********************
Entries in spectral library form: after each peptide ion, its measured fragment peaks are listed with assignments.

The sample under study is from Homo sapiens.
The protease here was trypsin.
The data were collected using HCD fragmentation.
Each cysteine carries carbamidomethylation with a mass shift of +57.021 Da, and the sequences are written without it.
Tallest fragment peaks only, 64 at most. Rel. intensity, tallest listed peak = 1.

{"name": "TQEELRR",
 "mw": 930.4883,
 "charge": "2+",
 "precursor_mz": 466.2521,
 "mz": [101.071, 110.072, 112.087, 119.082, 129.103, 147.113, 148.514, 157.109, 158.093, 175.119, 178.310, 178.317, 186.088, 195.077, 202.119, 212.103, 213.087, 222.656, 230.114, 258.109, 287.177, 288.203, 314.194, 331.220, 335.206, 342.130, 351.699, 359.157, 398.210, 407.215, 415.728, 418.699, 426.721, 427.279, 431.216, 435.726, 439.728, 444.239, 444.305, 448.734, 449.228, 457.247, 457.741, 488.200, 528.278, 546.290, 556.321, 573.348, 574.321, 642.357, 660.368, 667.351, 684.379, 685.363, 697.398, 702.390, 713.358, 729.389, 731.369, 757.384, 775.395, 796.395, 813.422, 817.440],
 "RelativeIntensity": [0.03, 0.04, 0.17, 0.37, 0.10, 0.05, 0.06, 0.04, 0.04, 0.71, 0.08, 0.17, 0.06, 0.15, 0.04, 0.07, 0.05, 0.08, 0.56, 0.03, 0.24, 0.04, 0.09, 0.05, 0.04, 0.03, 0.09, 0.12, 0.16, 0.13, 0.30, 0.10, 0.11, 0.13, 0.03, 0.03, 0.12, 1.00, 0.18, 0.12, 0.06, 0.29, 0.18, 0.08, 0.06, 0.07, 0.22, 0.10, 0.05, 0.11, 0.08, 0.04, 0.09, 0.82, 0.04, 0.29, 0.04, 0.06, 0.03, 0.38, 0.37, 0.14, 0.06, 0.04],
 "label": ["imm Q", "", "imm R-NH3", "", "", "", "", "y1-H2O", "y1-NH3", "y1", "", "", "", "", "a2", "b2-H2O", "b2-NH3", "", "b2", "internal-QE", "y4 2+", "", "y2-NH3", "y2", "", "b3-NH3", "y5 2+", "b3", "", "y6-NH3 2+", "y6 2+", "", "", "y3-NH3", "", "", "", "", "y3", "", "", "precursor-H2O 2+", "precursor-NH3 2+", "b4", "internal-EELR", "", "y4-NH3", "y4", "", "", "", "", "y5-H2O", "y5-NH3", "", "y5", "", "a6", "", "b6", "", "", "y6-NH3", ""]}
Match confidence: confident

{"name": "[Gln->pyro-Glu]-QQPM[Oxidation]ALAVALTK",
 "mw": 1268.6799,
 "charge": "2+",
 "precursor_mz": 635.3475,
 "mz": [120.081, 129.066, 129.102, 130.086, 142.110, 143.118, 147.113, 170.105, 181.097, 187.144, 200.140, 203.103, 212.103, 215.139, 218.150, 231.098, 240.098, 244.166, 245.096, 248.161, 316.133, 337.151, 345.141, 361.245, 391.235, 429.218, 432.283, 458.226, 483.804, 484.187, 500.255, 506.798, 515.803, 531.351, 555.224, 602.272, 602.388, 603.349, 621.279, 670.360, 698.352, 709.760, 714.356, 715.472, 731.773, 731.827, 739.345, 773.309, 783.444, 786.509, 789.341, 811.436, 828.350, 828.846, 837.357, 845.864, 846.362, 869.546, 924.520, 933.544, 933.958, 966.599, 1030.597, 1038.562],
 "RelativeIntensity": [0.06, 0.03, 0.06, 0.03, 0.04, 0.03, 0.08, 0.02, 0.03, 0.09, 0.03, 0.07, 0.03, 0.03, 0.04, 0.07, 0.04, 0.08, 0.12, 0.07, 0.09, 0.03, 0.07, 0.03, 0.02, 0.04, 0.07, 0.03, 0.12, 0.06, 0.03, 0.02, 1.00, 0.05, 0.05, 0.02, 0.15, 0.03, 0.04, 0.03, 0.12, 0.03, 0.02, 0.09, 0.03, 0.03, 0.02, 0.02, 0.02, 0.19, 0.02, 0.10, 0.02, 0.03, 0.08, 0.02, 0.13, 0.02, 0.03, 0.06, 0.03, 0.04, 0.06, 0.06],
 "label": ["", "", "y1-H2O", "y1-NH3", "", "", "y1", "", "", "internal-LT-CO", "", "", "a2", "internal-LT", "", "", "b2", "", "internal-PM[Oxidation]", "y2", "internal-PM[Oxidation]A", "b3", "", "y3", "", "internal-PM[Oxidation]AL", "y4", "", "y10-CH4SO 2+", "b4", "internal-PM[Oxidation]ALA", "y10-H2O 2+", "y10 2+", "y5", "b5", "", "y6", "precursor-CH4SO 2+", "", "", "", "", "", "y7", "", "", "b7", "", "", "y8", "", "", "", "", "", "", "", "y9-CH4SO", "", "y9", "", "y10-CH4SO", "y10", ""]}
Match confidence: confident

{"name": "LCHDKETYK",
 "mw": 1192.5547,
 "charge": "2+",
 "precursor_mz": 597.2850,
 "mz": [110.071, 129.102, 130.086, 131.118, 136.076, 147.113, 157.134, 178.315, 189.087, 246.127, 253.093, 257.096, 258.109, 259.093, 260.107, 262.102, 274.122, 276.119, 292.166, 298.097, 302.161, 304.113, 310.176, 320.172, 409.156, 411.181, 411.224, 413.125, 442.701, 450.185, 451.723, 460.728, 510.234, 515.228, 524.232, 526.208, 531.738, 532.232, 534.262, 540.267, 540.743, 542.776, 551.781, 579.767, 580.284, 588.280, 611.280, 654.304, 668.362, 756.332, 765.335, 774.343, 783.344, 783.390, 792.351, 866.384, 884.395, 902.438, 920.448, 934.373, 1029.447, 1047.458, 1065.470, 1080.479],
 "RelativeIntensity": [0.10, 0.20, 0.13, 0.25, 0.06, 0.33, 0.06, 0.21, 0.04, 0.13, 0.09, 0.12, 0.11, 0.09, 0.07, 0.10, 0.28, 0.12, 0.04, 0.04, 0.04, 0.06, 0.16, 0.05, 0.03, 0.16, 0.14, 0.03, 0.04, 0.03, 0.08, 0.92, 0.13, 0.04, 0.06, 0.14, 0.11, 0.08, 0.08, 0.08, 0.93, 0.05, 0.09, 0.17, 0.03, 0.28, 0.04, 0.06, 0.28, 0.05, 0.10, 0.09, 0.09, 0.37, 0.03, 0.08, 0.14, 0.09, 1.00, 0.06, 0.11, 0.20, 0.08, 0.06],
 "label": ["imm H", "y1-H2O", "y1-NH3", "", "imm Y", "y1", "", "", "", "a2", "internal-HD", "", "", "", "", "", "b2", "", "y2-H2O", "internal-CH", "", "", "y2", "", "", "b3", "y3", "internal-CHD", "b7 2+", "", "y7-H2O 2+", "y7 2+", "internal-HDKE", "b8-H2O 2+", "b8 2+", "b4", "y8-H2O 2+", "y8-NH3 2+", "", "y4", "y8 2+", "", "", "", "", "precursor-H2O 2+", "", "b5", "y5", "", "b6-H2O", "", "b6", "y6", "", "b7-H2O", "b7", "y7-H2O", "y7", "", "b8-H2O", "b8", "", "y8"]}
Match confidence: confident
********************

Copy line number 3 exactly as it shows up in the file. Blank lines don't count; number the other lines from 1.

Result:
The protease here was trypsin.